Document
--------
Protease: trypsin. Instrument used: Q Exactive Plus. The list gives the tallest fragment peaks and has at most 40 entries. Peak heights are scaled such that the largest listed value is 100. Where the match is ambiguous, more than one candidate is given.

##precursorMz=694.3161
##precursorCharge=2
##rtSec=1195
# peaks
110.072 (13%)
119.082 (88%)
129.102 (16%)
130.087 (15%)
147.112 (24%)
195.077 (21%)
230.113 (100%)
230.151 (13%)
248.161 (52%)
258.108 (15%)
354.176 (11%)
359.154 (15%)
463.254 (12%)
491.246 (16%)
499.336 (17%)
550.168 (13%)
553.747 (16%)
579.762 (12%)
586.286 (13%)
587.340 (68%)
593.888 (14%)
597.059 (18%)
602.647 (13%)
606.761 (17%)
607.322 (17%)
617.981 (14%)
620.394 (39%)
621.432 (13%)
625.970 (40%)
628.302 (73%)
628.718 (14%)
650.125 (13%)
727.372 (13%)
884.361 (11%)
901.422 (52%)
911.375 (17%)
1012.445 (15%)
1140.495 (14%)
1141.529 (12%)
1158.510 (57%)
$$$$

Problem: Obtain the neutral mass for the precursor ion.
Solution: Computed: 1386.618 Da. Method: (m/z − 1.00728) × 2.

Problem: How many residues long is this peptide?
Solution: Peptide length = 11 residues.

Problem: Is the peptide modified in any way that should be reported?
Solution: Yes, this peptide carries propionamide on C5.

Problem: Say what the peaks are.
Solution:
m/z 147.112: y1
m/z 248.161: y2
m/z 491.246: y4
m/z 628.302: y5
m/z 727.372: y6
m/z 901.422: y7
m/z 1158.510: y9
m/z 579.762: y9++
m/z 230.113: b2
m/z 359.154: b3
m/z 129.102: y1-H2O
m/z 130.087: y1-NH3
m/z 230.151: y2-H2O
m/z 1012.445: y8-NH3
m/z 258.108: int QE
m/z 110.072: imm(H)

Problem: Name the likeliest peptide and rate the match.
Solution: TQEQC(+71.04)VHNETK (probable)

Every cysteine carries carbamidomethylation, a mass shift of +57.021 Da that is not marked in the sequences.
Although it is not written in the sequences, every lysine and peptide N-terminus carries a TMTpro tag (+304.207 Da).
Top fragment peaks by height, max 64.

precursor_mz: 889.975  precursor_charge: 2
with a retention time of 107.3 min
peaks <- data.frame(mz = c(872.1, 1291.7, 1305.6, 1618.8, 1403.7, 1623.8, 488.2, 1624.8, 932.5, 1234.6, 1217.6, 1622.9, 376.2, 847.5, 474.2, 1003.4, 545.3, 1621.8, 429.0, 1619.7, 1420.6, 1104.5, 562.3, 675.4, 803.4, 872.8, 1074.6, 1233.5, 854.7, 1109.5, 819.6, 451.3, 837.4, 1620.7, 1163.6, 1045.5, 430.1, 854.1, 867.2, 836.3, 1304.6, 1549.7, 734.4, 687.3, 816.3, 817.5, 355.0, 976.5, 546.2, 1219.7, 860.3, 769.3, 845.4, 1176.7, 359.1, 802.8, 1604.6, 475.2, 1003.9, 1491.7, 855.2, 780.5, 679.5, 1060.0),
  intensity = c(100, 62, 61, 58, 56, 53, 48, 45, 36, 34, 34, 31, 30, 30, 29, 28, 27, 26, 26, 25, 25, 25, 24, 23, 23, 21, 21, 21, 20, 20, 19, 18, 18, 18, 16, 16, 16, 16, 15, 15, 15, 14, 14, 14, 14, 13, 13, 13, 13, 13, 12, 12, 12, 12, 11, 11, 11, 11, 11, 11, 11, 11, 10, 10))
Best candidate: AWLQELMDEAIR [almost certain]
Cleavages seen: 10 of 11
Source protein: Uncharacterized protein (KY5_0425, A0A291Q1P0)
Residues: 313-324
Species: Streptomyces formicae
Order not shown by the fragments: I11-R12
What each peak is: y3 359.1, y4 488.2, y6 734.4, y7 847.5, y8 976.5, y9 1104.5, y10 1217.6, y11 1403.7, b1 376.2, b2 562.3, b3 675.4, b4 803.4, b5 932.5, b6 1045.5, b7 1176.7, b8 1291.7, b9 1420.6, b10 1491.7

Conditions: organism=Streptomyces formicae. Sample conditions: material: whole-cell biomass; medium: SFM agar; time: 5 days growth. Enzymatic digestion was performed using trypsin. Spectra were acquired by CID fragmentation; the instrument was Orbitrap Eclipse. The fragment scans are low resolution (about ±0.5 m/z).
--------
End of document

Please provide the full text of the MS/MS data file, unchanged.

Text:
Protease: trypsin. Instrument used: Q Exactive Plus. The list gives the tallest fragment peaks and has at most 40 entries. Peak heights are scaled such that the largest listed value is 100. Where the match is ambiguous, more than one candidate is given.

##precursorMz=694.3161
##precursorCharge=2
##rtSec=1195
# peaks
110.072 (13%)
119.082 (88%)
129.102 (16%)
130.087 (15%)
147.112 (24%)
195.077 (21%)
230.113 (100%)
230.151 (13%)
248.161 (52%)
258.108 (15%)
354.176 (11%)
359.154 (15%)
463.254 (12%)
491.246 (16%)
499.336 (17%)
550.168 (13%)
553.747 (16%)
579.762 (12%)
586.286 (13%)
587.340 (68%)
593.888 (14%)
597.059 (18%)
602.647 (13%)
606.761 (17%)
607.322 (17%)
617.981 (14%)
620.394 (39%)
621.432 (13%)
625.970 (40%)
628.302 (73%)
628.718 (14%)
650.125 (13%)
727.372 (13%)
884.361 (11%)
901.422 (52%)
911.375 (17%)
1012.445 (15%)
1140.495 (14%)
1141.529 (12%)
1158.510 (57%)
$$$$

Problem: Obtain the neutral mass for the precursor ion.
Solution: Computed: 1386.618 Da. Method: (m/z − 1.00728) × 2.

Problem: How many residues long is this peptide?
Solution: Peptide length = 11 residues.

Problem: Is the peptide modified in any way that should be reported?
Solution: Yes, this peptide carries propionamide on C5.

Problem: Say what the peaks are.
Solution:
m/z 147.112: y1
m/z 248.161: y2
m/z 491.246: y4
m/z 628.302: y5
m/z 727.372: y6
m/z 901.422: y7
m/z 1158.510: y9
m/z 579.762: y9++
m/z 230.113: b2
m/z 359.154: b3
m/z 129.102: y1-H2O
m/z 130.087: y1-NH3
m/z 230.151: y2-H2O
m/z 1012.445: y8-NH3
m/z 258.108: int QE
m/z 110.072: imm(H)

Problem: Name the likeliest peptide and rate the match.
Solution: TQEQC(+71.04)VHNETK (probable)

Every cysteine carries carbamidomethylation, a mass shift of +57.021 Da that is not marked in the sequences.
Although it is not written in the sequences, every lysine and peptide N-terminus carries a TMTpro tag (+304.207 Da).
Top fragment peaks by height, max 64.

precursor_mz: 889.975  precursor_charge: 2
with a retention time of 107.3 min
peaks <- data.frame(mz = c(872.1, 1291.7, 1305.6, 1618.8, 1403.7, 1623.8, 488.2, 1624.8, 932.5, 1234.6, 1217.6, 1622.9, 376.2, 847.5, 474.2, 1003.4, 545.3, 1621.8, 429.0, 1619.7, 1420.6, 1104.5, 562.3, 675.4, 803.4, 872.8, 1074.6, 1233.5, 854.7, 1109.5, 819.6, 451.3, 837.4, 1620.7, 1163.6, 1045.5, 430.1, 854.1, 867.2, 836.3, 1304.6, 1549.7, 734.4, 687.3, 816.3, 817.5, 355.0, 976.5, 546.2, 1219.7, 860.3, 769.3, 845.4, 1176.7, 359.1, 802.8, 1604.6, 475.2, 1003.9, 1491.7, 855.2, 780.5, 679.5, 1060.0),
  intensity = c(100, 62, 61, 58, 56, 53, 48, 45, 36, 34, 34, 31, 30, 30, 29, 28, 27, 26, 26, 25, 25, 25, 24, 23, 23, 21, 21, 21, 20, 20, 19, 18, 18, 18, 16, 16, 16, 16, 15, 15, 15, 14, 14, 14, 14, 13, 13, 13, 13, 13, 12, 12, 12, 12, 11, 11, 11, 11, 11, 11, 11, 11, 10, 10))
Best candidate: AWLQELMDEAIR [almost certain]
Cleavages seen: 10 of 11
Source protein: Uncharacterized protein (KY5_0425, A0A291Q1P0)
Residues: 313-324
Species: Streptomyces formicae
Order not shown by the fragments: I11-R12
What each peak is: y3 359.1, y4 488.2, y6 734.4, y7 847.5, y8 976.5, y9 1104.5, y10 1217.6, y11 1403.7, b1 376.2, b2 562.3, b3 675.4, b4 803.4, b5 932.5, b6 1045.5, b7 1176.7, b8 1291.7, b9 1420.6, b10 1491.7

Conditions: organism=Streptomyces formicae. Sample conditions: material: whole-cell biomass; medium: SFM agar; time: 5 days growth. Enzymatic digestion was performed using trypsin. Spectra were acquired by CID fragmentation; the instrument was Orbitrap Eclipse. The fragment scans are low resolution (about ±0.5 m/z).